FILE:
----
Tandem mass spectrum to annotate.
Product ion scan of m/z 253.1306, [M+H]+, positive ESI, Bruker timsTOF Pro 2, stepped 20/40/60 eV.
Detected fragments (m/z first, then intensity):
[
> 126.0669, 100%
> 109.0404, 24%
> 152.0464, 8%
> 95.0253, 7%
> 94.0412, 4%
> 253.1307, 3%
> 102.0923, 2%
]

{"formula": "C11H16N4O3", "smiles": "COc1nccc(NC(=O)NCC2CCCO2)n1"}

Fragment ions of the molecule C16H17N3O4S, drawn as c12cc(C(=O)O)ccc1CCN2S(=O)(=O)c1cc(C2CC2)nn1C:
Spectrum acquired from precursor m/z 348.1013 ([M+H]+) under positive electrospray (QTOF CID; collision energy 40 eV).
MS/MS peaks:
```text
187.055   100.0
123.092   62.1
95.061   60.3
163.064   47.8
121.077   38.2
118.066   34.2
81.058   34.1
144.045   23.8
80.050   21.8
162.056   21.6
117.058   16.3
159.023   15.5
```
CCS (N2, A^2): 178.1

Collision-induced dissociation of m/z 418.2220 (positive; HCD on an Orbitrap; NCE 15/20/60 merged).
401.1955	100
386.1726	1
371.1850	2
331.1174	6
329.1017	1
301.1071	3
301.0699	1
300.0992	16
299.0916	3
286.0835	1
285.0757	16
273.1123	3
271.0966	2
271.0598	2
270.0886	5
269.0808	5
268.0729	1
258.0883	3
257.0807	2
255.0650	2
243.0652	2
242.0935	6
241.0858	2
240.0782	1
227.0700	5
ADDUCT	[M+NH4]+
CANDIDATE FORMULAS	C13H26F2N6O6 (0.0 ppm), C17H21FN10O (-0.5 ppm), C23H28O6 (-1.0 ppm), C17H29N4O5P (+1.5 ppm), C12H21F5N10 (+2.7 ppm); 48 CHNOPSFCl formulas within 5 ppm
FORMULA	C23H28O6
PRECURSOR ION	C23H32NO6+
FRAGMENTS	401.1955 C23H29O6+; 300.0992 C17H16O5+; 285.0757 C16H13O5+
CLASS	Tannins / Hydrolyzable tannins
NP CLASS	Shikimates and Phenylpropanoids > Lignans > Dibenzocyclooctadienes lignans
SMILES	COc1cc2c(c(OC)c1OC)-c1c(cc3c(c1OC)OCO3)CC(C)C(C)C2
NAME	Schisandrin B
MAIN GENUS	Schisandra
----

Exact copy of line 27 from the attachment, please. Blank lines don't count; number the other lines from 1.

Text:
162.056   21.6